In the comments to my piece yesterday regarding fans as inputs, Rob MacDonald pointed out a study showing that home crowds can affect official decision making. Here’s the link he posted to a paper by Mohr and Kelly (1998) if y’all don’t want to go back to the comments there.
Examined umpire allocations of rewards to (1) teams from the same state (instate) as the central umpires and (2) teams from other states (outstate) in 171 Australian rules football matches over a period of 4 yrs. Data were game statistics. For each game, the statistics included the final score, the number of free kicks awarded to each team, the location, the names of the field umpires, and the crowd size. The dependent variable was the number of free kicks received by each team in a match. The instate teams received significantly more free kicks than the outstate teams did in matches between them. The extent of the instate adjudication advantage varied by year; it was significantly greater for matches on an instate home ground than for matches on an outstate home ground. The umpires manifested ingroup favoritism in rewards of low value-salience (obstruction of outgroup scoring opportunities) rather than in rewards of high value-salience (facilitation of ingroup scoring opportunities). (PsycINFO Database Record (c) 2009 APA, all rights reserved)
And here’s a piece by Rob Simmons writing over at Dave Berri’s fine Wages of Wins in which he describes research that he, David Forrest, and Babatunde Buraimo have done on the matter of referee bias. The kicker: it appears officials favor the home team, and the crowd may have an effect.
Intriguingly, for Germany, lenient treatment of home players is much less pronounced when the sample includes only matches at stadia where the field has a running track around it. This is suggestive that crowd influence on referees is reduced if the crowd is well back from the action. So our analysis suggests that referees can indeed be intimidated. And the level of intimidation is influenced by of all things, how the stadium is constructed.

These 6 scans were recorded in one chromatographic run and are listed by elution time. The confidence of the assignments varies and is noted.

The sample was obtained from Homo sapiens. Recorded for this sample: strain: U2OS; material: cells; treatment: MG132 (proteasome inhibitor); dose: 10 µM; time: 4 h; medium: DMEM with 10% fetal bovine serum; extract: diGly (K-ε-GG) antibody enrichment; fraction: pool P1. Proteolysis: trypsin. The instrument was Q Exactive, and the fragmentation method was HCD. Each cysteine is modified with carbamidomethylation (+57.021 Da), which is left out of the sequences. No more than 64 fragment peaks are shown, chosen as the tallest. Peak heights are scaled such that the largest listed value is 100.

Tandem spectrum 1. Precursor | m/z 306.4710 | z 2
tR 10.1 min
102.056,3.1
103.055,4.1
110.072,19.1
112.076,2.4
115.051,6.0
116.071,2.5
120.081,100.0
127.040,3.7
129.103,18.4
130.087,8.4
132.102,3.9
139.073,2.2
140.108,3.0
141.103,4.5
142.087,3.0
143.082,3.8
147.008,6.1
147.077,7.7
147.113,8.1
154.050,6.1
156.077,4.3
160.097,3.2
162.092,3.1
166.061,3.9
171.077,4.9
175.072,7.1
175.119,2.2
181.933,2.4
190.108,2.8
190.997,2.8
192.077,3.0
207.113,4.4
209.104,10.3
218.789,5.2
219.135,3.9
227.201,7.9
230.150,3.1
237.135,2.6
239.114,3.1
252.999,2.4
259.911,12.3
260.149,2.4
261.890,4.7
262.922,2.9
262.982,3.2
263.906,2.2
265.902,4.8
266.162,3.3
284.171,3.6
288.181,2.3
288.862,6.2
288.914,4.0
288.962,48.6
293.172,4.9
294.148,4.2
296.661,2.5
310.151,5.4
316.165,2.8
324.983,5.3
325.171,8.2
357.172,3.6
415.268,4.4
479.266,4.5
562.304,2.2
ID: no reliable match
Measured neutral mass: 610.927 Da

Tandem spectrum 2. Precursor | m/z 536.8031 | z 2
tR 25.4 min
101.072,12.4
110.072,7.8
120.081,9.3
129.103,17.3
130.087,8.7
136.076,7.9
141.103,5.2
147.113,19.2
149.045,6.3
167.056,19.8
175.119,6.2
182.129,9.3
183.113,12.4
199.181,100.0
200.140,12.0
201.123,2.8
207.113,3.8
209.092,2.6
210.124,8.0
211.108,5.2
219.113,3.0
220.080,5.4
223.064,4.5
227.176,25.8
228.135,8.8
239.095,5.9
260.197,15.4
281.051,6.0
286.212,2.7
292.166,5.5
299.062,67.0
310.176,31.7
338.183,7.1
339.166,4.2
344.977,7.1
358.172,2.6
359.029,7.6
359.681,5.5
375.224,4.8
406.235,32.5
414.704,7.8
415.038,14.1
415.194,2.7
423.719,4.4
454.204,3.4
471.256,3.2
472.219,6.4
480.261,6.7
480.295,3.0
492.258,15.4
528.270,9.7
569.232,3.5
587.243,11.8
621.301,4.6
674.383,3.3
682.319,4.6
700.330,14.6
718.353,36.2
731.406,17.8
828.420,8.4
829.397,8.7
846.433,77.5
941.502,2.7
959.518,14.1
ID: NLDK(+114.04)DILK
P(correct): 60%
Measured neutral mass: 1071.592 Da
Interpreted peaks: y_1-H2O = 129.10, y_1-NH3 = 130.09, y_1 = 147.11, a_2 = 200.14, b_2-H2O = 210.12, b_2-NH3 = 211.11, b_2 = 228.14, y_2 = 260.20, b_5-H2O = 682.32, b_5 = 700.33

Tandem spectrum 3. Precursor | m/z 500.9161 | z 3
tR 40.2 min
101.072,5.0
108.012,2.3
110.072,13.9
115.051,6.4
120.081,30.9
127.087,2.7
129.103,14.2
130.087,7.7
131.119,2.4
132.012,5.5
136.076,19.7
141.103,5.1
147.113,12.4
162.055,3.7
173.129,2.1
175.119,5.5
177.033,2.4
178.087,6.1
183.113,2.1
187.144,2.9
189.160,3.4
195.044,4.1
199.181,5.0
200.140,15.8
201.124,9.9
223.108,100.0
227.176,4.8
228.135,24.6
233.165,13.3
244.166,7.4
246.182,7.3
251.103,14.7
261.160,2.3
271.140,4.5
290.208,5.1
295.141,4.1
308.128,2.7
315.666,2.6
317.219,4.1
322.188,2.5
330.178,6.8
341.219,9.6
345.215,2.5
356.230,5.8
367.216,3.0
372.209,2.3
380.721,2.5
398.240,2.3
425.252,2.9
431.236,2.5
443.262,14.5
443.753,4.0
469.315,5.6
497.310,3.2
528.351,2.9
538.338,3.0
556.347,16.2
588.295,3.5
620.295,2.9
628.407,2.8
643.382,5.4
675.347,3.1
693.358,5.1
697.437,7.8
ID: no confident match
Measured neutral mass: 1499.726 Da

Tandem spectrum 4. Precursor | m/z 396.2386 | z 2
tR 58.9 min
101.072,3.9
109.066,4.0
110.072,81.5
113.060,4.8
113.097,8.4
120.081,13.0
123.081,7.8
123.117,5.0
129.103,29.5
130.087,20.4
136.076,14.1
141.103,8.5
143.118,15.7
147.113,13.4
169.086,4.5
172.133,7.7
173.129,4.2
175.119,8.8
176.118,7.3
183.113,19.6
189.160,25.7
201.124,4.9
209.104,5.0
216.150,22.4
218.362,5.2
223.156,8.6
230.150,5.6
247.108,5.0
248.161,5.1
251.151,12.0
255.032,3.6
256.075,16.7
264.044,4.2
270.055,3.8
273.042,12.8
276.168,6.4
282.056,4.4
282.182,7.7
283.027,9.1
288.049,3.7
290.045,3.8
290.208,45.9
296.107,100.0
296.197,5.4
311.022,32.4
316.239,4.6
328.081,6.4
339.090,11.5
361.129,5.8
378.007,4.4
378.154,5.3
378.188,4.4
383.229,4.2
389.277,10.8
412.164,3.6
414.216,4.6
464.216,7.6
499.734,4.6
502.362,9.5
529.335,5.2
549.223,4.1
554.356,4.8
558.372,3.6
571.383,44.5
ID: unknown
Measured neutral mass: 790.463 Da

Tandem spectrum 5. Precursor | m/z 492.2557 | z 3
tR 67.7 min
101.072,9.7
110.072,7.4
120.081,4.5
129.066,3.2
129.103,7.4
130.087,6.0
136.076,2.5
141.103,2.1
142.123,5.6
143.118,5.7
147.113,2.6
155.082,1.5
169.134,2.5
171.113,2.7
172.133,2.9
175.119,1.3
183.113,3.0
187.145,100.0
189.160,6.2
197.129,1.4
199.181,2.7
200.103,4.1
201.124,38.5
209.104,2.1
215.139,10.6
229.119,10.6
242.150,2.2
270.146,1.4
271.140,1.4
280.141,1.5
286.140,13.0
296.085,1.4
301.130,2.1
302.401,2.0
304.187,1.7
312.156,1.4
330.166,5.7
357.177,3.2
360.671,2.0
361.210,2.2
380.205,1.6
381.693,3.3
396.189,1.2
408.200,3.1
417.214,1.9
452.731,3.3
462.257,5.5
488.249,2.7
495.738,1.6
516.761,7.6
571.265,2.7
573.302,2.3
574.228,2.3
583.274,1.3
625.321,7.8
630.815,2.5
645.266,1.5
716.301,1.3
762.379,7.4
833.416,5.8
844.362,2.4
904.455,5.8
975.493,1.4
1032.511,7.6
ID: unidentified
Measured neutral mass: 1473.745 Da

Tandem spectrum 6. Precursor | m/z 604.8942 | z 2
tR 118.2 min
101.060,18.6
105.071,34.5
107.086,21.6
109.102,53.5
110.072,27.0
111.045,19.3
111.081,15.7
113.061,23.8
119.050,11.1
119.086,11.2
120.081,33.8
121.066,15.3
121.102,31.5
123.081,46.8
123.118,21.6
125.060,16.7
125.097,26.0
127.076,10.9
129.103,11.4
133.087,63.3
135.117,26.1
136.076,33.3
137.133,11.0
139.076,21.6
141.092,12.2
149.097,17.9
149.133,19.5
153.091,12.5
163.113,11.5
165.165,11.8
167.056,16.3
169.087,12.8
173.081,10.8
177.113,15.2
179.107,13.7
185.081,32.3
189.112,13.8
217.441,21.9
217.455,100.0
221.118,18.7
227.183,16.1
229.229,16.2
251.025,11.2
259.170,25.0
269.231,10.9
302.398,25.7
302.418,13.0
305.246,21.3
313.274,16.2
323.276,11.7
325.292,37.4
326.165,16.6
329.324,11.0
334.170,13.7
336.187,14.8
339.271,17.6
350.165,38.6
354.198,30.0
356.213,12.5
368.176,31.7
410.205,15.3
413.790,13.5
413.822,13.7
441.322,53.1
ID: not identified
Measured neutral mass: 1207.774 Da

Yes, Virginia, capital and labor are complements in production. And here’s an earlier post in which I was writing about complementarity between players and facilities and didn’t realize that I was writing about fans as an input as well (consider that an unintended assumption).
Lastly, as I was driving down to Columbia, Mo. for tonight’s (very wet!) Missouri-Nebraska game, I picked up the Louisiana State University’s Les Miles coach’s show broadcast out of NOLA. LSU plays in arguably the biggest game of the week nationwide when they take on conference rival Florida. Not only are these teams ranked 1st (UF) and 4th (LSU) in the current Associated Press Poll, these two teams have won the last three BCS titles and 4 of the last 6. It won’t be too hard for the LSU faithful to get up for this game. During his program, Coach Miles talked fondly about his home crowd and how they were going to play an integral part in his team’s game.
Fans are an important part of the game. They are paying customers but they can also have an impact on the field, meaning that they are an input. But unlike the typical way we think of “workers” – people who have to be paid to offer their “labor”, fans’ “labor” is generated spontaneously once they are in the park.